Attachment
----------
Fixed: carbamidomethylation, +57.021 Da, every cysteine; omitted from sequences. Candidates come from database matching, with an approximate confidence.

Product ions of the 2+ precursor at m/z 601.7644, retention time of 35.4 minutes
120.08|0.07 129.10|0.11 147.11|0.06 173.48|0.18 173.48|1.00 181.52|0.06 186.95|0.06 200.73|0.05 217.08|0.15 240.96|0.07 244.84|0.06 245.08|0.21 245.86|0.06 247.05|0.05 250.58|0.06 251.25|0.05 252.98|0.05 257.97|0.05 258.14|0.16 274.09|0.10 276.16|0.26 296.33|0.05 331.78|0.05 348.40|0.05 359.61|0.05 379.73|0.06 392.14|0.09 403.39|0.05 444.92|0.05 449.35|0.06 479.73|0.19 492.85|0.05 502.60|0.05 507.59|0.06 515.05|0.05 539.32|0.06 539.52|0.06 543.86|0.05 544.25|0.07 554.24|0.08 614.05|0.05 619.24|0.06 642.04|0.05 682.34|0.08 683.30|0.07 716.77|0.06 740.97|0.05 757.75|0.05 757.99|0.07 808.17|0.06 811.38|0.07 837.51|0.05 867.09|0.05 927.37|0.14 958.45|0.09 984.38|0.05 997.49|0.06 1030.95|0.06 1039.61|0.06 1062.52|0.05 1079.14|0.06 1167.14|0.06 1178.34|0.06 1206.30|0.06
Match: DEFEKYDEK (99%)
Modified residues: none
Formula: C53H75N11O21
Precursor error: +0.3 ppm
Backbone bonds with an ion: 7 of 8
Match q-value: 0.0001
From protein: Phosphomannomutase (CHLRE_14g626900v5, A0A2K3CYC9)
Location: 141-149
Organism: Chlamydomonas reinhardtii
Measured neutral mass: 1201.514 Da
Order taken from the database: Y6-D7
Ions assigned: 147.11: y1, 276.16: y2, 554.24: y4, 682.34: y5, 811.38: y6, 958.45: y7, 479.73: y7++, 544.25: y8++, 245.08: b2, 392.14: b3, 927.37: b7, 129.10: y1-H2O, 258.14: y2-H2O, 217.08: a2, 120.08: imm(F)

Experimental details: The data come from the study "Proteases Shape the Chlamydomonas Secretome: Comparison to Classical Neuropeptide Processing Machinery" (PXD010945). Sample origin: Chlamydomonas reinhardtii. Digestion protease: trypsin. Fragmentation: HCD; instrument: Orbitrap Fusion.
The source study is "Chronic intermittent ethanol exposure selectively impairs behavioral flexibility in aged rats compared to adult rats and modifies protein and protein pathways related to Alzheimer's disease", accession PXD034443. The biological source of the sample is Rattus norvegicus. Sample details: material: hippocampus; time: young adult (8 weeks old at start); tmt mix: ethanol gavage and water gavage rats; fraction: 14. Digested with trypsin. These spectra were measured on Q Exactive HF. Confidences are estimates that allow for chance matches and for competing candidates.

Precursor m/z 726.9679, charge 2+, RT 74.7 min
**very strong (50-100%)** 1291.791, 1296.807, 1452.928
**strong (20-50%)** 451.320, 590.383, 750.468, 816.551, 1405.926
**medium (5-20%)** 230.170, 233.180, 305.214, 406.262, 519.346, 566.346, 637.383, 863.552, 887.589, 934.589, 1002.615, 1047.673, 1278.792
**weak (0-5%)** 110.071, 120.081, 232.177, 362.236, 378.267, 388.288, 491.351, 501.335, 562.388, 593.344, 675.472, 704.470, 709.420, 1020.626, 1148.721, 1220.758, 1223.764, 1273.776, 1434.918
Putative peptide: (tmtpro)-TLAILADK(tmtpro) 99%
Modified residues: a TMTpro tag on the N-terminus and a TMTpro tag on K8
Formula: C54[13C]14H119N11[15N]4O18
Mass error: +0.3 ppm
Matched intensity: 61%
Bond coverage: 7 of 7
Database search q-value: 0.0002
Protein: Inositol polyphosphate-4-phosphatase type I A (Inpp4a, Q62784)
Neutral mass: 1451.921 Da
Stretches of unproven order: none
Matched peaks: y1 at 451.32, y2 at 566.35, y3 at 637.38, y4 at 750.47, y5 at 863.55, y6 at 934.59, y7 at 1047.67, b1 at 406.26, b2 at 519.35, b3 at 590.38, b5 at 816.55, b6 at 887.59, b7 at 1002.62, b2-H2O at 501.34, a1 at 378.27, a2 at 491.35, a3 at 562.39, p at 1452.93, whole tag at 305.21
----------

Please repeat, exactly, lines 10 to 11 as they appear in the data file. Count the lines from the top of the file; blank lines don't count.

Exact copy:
From protein: Phosphomannomutase (CHLRE_14g626900v5, A0A2K3CYC9)
Location: 141-149